A similar question to Dan’s – Why does a class B AIS have to use its own GPS and is not allowed to use the NMEA 2000 GPS for the data it needs. Seems like I have way too many GPS’s mounted up on the bimini. There is probably a good reason, but I have never come across it in writing. When it comes to a NMEA 2000 connected, Class B AIS we should be able to share all the network data, right?

  5. Ben Ellison Ben Ellison says:

    Richard, As I understand it GPS timing is critical to Class B AIS and that’s why a closely integrated GPS sensor is mandatory. I doubt that will change.
    But I do not know why full GPS data could not be output from a Class B transponder over NMEA 2000. I think it’s a regulatory matter having to do with the narrow bandwidth of NMEA 0183 HS, but to my knowledge Class B’s only offer the same limited GPS over N2K, though there’s much more bandwidth. Maybe Anders Bergstrom or another AIS developer can explain?

  6. Re timing, Class B AIS uses CSTDMA. It monitors its RSSI level to determine if another device is already transmitting on the network. In the presence of any Class A devices it actually synchronises to them (who are normally in turn synchronised to UTC via the GPS). In the presence of just class B’s its actually better if a Class B does not synchronise to UTC since this could result in collisions.
    Ben, you are right that timing is critical for AIS, but more so for SOTDMA, FATDMA and RATDMA. For a class B the timing source does not need to be a GPS source.
    The requirement for having an integrated GPS RX I think is more driven by the intent of Class B devices being a fully autonomous safety device i.e. plug and play. Particularly since Class B is focused on recreational and light commercial with the vast majority being retro fits. The user only needs connect power, a VHF and a GPS antenna and configure the MMSI. The rest is taken care of.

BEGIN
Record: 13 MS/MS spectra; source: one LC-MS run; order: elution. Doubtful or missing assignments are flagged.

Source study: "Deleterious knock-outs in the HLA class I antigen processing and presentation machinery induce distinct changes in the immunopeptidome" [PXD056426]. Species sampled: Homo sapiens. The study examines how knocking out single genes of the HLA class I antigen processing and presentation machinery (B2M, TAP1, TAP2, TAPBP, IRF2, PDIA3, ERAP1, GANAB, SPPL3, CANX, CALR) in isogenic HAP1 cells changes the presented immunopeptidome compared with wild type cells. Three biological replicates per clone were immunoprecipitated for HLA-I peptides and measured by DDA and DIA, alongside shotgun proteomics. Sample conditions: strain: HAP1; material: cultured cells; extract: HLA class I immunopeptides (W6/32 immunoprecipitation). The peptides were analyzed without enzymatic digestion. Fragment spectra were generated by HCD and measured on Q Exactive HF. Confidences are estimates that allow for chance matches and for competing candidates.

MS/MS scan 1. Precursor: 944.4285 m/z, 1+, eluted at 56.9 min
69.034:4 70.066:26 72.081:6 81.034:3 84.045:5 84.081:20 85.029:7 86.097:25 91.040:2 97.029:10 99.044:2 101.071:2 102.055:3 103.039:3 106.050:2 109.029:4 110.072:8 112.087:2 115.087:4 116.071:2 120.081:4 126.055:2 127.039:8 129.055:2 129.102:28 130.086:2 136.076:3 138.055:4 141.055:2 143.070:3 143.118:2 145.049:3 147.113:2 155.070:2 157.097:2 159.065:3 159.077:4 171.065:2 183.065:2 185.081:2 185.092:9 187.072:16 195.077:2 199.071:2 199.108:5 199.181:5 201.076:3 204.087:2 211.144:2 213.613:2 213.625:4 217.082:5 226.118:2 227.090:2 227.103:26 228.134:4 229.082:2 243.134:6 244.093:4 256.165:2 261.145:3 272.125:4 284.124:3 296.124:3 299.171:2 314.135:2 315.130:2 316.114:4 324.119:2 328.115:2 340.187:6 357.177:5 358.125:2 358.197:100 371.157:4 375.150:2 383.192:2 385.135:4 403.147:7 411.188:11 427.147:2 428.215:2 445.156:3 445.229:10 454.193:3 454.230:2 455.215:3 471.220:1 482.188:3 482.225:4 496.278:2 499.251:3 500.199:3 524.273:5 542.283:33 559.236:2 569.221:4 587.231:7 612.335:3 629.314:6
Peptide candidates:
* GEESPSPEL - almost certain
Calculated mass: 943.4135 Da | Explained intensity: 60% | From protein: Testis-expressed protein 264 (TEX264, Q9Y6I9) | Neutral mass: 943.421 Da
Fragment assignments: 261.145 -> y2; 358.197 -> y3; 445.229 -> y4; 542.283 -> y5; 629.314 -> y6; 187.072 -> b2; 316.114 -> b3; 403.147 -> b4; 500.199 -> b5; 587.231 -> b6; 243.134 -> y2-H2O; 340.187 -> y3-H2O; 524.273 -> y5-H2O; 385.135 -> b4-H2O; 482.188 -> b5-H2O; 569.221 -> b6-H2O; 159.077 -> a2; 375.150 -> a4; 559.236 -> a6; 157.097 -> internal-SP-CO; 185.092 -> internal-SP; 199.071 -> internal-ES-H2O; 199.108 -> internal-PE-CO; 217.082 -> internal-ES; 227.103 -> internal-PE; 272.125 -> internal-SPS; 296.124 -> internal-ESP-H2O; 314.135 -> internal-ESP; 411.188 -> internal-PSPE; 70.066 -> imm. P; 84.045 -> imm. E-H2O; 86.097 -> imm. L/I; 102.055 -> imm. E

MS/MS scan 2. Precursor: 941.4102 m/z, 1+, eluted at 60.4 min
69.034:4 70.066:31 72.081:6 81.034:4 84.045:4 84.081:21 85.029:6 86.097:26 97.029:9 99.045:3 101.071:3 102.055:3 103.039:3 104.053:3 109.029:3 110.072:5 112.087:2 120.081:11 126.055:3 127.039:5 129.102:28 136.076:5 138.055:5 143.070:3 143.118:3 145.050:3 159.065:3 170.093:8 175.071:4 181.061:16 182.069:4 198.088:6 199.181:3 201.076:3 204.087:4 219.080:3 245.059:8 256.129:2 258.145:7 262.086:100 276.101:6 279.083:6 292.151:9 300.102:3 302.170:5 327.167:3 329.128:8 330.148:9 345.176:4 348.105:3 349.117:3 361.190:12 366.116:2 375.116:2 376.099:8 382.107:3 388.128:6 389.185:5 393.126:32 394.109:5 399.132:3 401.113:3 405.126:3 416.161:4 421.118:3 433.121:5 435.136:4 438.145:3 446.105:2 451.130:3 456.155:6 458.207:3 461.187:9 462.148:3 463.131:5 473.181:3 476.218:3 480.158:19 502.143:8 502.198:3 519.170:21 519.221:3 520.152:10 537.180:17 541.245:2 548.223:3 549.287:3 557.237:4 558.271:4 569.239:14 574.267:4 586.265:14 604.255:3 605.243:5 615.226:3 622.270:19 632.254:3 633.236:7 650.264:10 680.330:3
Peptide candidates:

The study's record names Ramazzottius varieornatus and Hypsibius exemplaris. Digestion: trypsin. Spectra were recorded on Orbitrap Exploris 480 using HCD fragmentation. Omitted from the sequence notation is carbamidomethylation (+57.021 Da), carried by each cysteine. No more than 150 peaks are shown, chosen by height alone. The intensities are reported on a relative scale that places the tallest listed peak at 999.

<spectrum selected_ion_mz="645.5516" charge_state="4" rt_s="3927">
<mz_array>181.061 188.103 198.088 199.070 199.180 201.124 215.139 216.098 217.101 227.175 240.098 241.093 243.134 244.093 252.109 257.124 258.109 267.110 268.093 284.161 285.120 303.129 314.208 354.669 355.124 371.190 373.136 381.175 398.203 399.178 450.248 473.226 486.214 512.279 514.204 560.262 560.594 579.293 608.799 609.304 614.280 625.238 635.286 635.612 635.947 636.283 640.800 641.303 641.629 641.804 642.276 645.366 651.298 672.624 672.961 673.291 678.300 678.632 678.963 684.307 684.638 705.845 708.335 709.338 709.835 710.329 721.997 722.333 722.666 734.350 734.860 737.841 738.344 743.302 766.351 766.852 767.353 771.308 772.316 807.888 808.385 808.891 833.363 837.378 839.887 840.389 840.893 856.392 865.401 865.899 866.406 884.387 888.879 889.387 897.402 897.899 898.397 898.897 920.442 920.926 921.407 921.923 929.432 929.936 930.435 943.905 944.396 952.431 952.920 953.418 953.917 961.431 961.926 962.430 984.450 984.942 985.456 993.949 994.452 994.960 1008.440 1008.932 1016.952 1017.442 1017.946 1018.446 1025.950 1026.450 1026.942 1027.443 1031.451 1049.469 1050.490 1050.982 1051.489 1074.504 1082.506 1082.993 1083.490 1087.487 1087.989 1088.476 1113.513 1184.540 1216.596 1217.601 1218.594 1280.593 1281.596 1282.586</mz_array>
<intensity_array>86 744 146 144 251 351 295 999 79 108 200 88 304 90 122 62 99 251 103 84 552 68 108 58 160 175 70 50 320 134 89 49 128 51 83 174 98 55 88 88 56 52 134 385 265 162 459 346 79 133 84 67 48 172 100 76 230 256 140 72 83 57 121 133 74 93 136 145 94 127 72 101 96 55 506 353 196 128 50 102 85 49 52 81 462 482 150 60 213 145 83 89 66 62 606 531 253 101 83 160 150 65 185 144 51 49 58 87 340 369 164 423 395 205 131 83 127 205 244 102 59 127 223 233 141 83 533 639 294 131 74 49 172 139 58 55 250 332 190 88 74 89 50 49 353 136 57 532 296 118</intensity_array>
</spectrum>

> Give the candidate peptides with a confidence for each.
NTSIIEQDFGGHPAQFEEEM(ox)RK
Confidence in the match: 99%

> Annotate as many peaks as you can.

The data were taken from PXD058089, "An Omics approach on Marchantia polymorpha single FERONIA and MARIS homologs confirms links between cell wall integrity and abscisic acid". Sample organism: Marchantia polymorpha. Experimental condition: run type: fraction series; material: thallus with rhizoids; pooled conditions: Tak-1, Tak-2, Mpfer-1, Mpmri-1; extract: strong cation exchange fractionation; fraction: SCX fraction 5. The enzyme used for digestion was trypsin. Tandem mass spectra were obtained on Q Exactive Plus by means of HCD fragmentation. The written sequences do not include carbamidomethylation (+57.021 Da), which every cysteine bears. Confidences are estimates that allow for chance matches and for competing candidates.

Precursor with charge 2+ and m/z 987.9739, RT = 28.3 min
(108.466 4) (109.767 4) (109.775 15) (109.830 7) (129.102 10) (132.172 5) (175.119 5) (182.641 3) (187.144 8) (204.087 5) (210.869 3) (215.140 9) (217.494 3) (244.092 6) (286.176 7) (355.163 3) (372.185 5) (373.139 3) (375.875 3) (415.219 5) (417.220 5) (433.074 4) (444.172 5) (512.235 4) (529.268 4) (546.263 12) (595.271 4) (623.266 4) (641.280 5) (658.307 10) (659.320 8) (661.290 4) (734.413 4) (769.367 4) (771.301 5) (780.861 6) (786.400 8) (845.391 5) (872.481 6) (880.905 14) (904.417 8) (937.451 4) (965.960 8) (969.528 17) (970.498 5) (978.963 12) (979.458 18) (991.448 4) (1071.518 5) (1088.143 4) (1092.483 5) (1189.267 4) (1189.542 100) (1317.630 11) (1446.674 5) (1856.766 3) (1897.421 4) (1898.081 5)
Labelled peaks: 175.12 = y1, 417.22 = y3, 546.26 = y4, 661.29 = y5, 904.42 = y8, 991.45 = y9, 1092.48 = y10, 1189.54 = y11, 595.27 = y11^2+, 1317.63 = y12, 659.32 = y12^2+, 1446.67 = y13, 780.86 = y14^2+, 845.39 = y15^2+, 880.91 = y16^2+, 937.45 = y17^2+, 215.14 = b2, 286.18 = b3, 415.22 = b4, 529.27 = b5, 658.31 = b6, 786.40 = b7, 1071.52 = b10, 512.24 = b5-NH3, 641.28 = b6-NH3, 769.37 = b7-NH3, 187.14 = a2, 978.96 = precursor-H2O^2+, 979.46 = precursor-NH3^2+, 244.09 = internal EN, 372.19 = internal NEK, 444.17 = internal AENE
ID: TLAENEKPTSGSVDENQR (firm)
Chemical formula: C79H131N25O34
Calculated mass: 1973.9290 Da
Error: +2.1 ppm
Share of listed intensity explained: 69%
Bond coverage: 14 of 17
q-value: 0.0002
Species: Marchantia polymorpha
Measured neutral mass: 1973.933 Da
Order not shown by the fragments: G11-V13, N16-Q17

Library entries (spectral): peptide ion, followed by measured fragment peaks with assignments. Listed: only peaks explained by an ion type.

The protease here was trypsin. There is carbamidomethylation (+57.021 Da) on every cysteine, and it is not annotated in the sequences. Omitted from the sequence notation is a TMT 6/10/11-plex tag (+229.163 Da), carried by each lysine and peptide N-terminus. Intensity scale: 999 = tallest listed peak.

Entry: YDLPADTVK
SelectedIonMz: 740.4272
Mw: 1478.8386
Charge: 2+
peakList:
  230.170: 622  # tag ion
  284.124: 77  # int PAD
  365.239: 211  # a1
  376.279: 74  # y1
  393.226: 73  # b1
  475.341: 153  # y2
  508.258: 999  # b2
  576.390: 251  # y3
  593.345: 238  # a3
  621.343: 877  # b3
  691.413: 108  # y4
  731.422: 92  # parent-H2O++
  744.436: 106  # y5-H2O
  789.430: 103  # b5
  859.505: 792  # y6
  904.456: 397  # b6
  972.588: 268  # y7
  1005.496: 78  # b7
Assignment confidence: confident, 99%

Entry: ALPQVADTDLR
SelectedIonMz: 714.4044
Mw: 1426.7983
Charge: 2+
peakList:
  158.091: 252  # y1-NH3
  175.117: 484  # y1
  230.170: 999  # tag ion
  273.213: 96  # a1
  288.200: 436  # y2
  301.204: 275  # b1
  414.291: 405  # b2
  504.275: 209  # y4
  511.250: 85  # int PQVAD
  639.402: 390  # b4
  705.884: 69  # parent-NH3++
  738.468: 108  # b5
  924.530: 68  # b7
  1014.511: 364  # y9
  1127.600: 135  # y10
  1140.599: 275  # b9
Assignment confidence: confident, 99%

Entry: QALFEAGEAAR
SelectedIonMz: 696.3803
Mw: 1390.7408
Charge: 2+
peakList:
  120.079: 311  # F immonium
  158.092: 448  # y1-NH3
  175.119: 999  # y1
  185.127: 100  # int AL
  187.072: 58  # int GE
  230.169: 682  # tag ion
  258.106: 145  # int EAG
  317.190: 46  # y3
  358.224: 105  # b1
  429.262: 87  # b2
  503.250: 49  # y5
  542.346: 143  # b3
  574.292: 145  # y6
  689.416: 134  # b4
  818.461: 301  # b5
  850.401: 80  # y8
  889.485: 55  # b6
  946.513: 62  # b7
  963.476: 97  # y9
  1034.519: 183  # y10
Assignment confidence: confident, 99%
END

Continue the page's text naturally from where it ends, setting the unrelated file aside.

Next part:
One could argue that GPS antenna still needs to be connected, but I guess this a little simpler than having to setup a network. Technically there is no reason why a Class B could not happily use an external GPS source, but you would have a hard time certifying it 🙂
    Full GPS data could be output on N2K by an AIS Transponder. Is there value in doing so compared to just outputting the rapid PGNs?

  7. Ben Ellison Ben Ellison says:

    Thanks, Carl!
    I think a Class B that output all GPS info over NMEA 2000 would be greatly appreciated because most plotters will not accept the current rapid PGNs as a valid GPS. I’m not sure what they want — HDOP values, individual satellite positions, it may vary — but so far I’ve not seen a single MFD that sees an N2K transponder as a GPS source. Maybe that will be different when I get your Vesper WatchMate Vision running tomorrow?

  8. Dan Corcoran (b393capt) says:

    Ben: Does “I’ve not seen a single MFD that sees an N2K transponder as a GPS source” infer that a product such as this
    won’t be seen by MFD’s?
    Carl: I feel like I missed something. I got the understanding why an AIS product won’t use an external GPS source, but don’t understand why the GPS source included with an AIS product can not contribute all the necessary PGN’s to the N2K bus to be a GPS source (so that no other is needed on a boat).

  9. Ben Ellison Ben Ellison says: